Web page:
The important social dimensions to all these activities support families in the ongoing learning process and bring pleasure to all. It is often these that help the parent at home supervising practise. And this is not always easy! There is no question that the going sometimes gets tough for Suzuki parents as their children grow up and other interests compete for your and their attention. If your child has started at three or four by the time they are fourteen and fifteen practise is a very different matter. By this age, the teenager will be expected to practise by themselves and sport, socialising, academic work may all take up much more time than they did when they were three years old! You will always have to keep practise going during holiday times whether at home or abroad. That means the violin (viola, cello) goes on the plane/in the car/in the train, as hand luggage and comes out during the holiday wherever you are staying. Holiday work prepares pupils in the pieces they will be doing the following term. However, by the time you have a teenage Suzuki pupil they are also able to go, unaccompanied, to, say, the London Suzuki Group’s, summer course at Bryanston. Here, they can stay with all the other teenagers in the all-teenage house and have a great time making music and socialising. There also other Suzuki courses in the UK, and indeed, abroad, as well as music courses run by others which offer many opportunities for Suzuki pupils.
Jillian also runs two summer courses in July: the Chamber Music course is for Book 5 (or Grade 5) players and above, and the Summer Exgravaganza, where participants put on a show at the end of five full days. We also welcome non-Suzuki participants, playing any instrument, to these courses.
Bear in mind that your will be attending all your child’s lessons, and so effectively learning alongside the child. In the same way that the child does not need any prior knowledge, nor do you.
The mail order bookshop of the British Suzuki Institute in London W14 has the largest stock of Suzuki and related books and materials in Europe. There are many books to help parents and children in addition, of course, to the core repertoire books and recordings. And in order for your child to get used to playing with a pianist the recordings all include a rendition of the piano part without violin (or cello or viola).
See the tab above: ‘What We Do // How Much?’
Each Suzuki teacher has their own policy. Jillian aims for all her pupils to take Grades 5 and 8 practical exams and Grade 5 theory.
Why do I have to become a member of the London Suzuki Group and the British Suzuki Institute? What is the relationship between these organisations and others that I hear about?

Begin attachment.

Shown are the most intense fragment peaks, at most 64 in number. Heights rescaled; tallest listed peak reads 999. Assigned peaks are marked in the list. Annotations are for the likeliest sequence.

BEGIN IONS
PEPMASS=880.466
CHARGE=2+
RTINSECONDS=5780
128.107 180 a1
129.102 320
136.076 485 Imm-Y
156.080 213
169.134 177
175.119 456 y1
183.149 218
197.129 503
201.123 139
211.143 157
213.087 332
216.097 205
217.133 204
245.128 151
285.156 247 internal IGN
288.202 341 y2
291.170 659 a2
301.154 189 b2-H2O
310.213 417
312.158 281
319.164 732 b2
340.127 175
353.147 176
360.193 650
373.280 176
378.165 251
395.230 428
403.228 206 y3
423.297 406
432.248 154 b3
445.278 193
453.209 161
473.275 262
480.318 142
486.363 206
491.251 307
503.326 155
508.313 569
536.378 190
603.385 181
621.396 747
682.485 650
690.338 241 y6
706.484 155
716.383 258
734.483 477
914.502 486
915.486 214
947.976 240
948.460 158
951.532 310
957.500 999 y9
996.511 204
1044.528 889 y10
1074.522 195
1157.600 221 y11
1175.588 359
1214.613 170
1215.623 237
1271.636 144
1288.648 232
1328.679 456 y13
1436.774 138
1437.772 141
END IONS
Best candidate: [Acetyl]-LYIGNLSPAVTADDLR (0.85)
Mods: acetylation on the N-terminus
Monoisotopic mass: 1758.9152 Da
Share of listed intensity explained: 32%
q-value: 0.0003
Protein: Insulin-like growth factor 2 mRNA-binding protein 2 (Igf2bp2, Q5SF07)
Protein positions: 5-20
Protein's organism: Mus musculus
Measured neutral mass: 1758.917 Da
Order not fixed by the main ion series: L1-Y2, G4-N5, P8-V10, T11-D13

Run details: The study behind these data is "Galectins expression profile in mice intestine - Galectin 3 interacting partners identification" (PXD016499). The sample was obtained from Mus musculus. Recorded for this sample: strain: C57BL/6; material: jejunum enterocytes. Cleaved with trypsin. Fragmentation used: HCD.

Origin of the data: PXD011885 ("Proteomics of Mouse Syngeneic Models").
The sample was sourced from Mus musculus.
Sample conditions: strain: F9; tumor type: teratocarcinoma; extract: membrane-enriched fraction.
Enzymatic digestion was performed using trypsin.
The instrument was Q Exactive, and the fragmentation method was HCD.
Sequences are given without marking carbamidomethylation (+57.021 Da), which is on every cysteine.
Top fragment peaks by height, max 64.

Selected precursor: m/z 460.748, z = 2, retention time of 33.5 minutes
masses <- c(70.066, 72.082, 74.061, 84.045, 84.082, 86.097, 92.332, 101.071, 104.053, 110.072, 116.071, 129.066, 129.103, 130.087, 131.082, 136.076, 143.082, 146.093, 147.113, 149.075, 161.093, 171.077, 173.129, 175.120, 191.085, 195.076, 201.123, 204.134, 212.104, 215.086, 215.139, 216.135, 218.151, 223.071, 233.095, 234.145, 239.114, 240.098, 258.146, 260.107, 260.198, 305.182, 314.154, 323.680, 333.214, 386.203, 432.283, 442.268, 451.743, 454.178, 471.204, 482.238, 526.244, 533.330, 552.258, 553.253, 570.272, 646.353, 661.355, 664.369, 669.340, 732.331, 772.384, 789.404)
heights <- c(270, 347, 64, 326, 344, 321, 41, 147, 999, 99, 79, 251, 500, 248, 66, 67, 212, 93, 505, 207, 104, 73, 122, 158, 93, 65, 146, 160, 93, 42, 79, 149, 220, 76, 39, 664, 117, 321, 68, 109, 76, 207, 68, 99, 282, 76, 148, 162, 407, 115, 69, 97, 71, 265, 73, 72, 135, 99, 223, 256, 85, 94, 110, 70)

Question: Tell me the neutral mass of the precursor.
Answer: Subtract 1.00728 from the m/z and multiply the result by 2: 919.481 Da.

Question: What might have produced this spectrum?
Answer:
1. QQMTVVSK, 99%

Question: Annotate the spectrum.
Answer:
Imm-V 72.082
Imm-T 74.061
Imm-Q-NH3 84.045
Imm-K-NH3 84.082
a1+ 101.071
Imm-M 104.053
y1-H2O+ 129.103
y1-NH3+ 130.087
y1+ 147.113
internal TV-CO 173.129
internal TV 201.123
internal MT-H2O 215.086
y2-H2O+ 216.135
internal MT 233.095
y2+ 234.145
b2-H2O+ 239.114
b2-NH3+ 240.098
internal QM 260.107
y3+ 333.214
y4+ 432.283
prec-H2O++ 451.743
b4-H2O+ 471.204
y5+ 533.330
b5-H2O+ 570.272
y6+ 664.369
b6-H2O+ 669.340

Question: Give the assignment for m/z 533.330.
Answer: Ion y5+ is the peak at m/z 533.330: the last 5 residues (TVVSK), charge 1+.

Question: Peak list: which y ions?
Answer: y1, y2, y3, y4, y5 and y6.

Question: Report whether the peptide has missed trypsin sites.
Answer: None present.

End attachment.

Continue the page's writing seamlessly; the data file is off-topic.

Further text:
The British Suzuki Institute is the national association representing all Suzuki teachers and their pupils in the UK. A mandatory subscription from teachers and their pupils payable to the BSI supports the Suzuki teacher-training programme in the UK as well as giving parents membership benefits of various kinds. One of the most relevant of these is that members receive, on average, a 13% discount on items from the BSI bookshop.
In addition, many teachers round the country, either singly or with others, describe themselves and their pupils as groups simply to create group cohesion. Many of these do not have a formal constitution, but the few very large ones like the London Suzuki Group, whose London-wide membership is substantial, have constituted themselves as charitable trusts and also charge a subscription. This gives pupil members another raft of benefits including taking part in the main LSG concert in a London concert hall. For more information about these organisations click here. If your child becomes a pupil of any of the BSGís teachers you will pay an aggregated subscription direct to the LSG who will, in turn pay the British Suzuki Institute that part of the subscription owed to the BSI.
Can my child, who is not Suzuki taught, join the Saturday morning group lessons to have the experience of ensemble playing?
Yes, they can, and it can be very rewarding for the child, but to avoid any potential difficulties we ask the following:
- You must come and observe at least three group lessons on a Saturday before you start.
- You must discuss this decision with your teacher who must support it. If they are not willing to prepare the repertoire with your child then you will have to ensure that it is done another way. Suzuki pupils receive their group work at the end of the term preceding the term in which the work is to be performed.
- If and when you start, you will have to commit to all the six Saturdays and the concert like everyone else. Playing in a group does not mean that a pupil can rely on others to get everything right when they are not quite sure of a passage or two. Group players are all required to play at soloist level.
- You will have to pay your fee two weeks in advance of the start of term and, we regret, there are no refunds.